The family is the most obvious example of the type of community that Sandel finds attractive. Granted, the aspects of community Sandel, and other communitarians, are promoting apply to communities larger than individual families, albeit with some decline in the ability of personal loyalties to provide social cohesion as the group becomes larger. But the family unit is instructive because to thrive and prosper it clearly has to integrate into the larger social order in a way that is possible only through a large and extended network of impersonal interactions that depend on the formal rules of private property and voluntary exchange. These rules do require a significant level of agreement and even a sense of community among large numbers of people, but it is a very different type of agreement and a weaker sense of community than that which is the ideal of communitarians and possible only in smaller communities.
My comments here are not necessarily a criticism of the communitarian project. Developing institutions that foster a sense of community and that also promote tolerance for the diversity among sub-communities is to be applauded. My concern, however, is a tendency for people to want to substitute the morality embodied in the rules appropriate for small groups for the morality embodied in the rules necessary to the proper functioning of a vast economic order. The morality suitable for small groups is an emotionally appealing one, which I have referred to as magnanimous morality in other writings (or the morality of sharing and caring). The morality required by the larger economic order is the much less emotionally appealing morality of impersonal market exchange, which I have referred to as mundane morality in previous writings and which makes sharing without caring possible.
To the degree that we try to replace the mundane morality of the market with the magnanimous morality of small communities, the ability of people to coordinate their activities with multitudes of strangers around the world in mutually beneficial ways is eroded. Yet the tendency to expand magnanimous morality to the larger economy is supported by a widespread view that markets are morally flawed because, no matter how desirable the results of markets, they don’t depend on the personal caring and sharing of small communities.
Sandel’s discussion in his opening example of “price gouging” reflects the tendency to see markets as morally flawed because they don’t rely on the morality of the small community. Consider his comment: “Greed is a vice…. More than a personal vice, it is at odds with civic virtue. In times of trouble, a good society pulls together. Rather than press for maximum advantage, people look out for one another. A society in which people exploit their neighbors for financial gain in time of crisis is not a good society” (7). This statement clearly has emotional appeal. But it ignores the important distinction between the rules of behavior appropriate to small groups and those appropriate to large groups. Anyone bringing food to a sick neighbor, or providing assistance to one whose house is damaged, would be rightly condemned if she demanded payment for her service. After a natural disaster, however, people need help obtaining the coordinated effort of a large number of geographically dispersed people, almost all of whom are complete strangers and can be considered neighbors in only the emptiest sense of that term. The help these victims need can be efficiently provided only in response to the information, cooperation and motivation generated by impersonal market exchanges. Upon serious reflection it is difficult to believe that the assistance natural disaster victims would lose if anti-price-gouging laws were enforced would be replaced by the magnanimous morality of their neighbors.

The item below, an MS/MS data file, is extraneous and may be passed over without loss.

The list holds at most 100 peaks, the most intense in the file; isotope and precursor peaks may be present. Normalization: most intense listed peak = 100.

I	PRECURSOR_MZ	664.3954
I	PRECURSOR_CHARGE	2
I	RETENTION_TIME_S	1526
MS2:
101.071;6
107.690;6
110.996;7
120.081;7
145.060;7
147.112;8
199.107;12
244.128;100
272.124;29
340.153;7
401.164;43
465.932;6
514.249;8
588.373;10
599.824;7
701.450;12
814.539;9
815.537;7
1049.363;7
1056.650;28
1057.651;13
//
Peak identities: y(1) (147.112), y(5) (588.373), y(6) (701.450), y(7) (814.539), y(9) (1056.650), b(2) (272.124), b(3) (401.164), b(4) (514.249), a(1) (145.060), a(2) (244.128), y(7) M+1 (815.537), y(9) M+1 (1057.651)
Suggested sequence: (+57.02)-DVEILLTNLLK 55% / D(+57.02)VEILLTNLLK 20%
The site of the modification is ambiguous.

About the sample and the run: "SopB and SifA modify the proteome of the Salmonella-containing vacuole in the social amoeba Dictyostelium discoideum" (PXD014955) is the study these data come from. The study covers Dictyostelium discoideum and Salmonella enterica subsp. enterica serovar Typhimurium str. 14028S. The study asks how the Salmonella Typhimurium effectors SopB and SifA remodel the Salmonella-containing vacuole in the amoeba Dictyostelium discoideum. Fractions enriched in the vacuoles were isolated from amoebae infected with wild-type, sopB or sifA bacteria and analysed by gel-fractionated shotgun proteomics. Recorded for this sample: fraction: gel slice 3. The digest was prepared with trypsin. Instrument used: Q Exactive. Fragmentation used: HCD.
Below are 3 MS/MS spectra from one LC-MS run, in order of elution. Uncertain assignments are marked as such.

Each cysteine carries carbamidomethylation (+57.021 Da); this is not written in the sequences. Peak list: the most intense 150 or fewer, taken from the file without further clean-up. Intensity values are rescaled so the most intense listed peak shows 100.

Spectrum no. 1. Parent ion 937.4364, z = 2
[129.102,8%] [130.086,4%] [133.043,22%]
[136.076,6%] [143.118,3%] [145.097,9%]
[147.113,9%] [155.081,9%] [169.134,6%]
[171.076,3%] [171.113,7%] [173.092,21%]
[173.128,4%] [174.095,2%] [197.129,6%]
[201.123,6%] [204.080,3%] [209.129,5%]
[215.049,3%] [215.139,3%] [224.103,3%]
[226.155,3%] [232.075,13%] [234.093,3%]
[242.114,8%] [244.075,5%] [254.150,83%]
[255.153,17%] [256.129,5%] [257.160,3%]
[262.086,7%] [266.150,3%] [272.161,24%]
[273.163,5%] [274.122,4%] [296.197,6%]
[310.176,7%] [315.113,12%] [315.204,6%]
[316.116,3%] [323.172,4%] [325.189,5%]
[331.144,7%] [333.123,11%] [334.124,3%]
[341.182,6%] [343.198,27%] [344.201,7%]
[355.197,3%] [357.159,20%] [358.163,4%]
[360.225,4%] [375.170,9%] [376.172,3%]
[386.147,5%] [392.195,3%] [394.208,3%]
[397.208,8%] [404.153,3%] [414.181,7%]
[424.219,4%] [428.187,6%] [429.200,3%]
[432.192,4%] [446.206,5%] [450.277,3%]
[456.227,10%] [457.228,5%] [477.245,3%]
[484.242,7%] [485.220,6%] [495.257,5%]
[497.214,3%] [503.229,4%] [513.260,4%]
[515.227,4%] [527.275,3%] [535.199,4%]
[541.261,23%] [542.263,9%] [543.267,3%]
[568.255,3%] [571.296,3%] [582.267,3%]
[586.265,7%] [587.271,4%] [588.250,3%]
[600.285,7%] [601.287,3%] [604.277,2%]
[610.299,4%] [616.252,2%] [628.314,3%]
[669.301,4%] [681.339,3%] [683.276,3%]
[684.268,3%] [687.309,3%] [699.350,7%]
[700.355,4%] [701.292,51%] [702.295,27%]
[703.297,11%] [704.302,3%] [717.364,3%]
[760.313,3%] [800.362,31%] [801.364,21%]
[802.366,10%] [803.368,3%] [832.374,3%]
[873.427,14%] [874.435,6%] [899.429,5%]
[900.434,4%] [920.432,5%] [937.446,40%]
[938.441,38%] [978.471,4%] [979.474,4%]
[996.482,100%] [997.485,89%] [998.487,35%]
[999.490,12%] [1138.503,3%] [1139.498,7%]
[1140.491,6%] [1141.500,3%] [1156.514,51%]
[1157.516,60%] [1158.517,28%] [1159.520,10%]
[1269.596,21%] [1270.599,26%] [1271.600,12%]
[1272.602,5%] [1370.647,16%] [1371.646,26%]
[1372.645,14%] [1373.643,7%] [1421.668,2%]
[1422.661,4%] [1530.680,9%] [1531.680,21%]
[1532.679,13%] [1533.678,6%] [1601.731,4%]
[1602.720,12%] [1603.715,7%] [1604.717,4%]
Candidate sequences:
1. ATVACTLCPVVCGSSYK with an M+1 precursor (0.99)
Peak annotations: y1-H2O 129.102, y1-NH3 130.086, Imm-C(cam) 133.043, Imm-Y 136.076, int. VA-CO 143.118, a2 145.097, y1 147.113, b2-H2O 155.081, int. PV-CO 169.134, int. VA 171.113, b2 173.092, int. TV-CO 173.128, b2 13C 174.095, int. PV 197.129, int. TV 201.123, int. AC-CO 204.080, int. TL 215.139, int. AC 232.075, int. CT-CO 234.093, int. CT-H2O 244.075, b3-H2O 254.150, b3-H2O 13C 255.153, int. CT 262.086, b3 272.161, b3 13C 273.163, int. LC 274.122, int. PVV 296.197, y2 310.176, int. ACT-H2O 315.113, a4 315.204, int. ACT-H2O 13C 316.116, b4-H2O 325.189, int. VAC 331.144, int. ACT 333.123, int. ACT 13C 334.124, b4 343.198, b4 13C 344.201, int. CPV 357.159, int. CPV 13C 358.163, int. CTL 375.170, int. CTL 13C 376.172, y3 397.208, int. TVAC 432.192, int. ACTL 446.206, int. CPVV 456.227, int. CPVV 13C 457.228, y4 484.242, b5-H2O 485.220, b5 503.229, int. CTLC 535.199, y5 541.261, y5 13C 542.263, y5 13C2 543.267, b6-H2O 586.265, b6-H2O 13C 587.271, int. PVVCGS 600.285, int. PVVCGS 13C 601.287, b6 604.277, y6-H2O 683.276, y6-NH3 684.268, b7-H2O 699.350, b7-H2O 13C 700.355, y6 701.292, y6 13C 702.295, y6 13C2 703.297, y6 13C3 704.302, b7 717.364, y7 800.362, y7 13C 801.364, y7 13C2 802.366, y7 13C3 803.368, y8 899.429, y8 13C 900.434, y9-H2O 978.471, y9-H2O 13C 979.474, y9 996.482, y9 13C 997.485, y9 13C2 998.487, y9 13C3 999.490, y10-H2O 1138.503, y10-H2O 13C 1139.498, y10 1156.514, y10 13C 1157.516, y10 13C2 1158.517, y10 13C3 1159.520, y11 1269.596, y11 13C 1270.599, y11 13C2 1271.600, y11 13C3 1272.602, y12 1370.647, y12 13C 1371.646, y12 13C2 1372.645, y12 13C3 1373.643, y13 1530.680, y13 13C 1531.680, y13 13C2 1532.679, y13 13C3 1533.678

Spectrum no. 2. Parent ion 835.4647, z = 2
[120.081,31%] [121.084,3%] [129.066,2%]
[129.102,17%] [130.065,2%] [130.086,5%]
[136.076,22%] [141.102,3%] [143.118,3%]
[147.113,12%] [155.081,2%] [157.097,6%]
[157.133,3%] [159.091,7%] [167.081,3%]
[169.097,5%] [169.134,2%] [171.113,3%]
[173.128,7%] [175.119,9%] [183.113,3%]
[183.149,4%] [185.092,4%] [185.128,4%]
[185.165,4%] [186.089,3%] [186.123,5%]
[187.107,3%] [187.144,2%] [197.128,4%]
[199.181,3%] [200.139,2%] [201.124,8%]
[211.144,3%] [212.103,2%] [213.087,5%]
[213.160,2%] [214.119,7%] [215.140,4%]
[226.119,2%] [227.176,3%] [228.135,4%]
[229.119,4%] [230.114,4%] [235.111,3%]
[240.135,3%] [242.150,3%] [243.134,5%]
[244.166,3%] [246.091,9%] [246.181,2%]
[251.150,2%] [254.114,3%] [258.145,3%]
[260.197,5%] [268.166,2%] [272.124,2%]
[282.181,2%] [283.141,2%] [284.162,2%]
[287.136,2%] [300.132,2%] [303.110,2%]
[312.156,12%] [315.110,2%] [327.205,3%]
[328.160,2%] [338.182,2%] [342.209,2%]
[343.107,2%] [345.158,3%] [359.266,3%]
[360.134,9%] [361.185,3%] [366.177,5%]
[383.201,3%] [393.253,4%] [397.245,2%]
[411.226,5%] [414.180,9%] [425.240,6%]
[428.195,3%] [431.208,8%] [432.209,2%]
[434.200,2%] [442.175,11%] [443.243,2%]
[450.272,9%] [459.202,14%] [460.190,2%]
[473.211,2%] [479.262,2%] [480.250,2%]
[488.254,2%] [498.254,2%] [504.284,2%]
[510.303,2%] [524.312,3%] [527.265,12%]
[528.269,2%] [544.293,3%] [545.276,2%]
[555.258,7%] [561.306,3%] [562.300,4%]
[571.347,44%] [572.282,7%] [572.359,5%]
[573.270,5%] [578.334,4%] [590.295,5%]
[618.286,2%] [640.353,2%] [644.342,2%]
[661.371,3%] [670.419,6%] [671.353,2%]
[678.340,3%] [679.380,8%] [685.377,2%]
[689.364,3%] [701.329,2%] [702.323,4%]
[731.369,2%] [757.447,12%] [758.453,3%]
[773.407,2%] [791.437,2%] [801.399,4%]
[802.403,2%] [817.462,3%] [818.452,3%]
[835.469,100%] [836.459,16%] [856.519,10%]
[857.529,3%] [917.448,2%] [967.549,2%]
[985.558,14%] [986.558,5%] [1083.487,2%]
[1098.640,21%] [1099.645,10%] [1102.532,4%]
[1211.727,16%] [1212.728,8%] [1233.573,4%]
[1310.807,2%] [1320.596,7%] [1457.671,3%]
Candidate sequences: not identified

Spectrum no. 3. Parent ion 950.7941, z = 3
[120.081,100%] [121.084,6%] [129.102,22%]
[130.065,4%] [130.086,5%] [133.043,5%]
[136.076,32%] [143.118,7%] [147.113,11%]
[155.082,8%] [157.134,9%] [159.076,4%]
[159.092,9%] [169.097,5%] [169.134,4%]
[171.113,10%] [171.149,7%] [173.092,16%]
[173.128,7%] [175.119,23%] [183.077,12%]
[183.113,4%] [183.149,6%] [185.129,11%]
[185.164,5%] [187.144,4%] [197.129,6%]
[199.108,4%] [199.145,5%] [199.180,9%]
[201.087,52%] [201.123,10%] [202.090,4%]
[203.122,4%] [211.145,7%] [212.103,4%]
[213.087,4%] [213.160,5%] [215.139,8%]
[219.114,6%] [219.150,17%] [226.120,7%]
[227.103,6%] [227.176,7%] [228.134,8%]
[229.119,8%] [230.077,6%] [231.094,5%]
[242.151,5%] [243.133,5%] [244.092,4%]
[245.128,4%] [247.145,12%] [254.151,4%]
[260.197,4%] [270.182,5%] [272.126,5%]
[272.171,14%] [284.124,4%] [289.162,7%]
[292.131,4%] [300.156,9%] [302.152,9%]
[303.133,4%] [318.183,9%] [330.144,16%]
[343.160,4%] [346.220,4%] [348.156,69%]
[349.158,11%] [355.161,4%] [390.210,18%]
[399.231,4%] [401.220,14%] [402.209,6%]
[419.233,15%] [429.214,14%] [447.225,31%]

I readily concede that Sandel’s case for relying more upon civic virtue and less on the “greed” (I prefer the term “self interest”) of the market place will always be more popular than the effort of economists to qualify this case with a dose of economic realism. But I believe that there is far more civic virtue in a social order that recognizes that the rules, and morality, proper to small groups is not the same as those required by large groups than in one that doesn’t.
Let me conclude by stating that anyone interested in the political, philosophical and economic foundations of a good society, whether they agree with my criticisms of Sandel’s book or not, will profit from reading Justice: What’s the Right Thing to Do and taking it seriously.
Dwight R. Lee received his Ph.D. in Economics from the University of California, San Diego. He has held tenured positions at the University of Colorado, Virginia Tech University, George Mason University and the University of Georgia. He currently holds the William J. O’Neil Chair in Global Markets and Freedom in the Edwin Cox School of Business at Southern Methodist University in Dallas, Texas.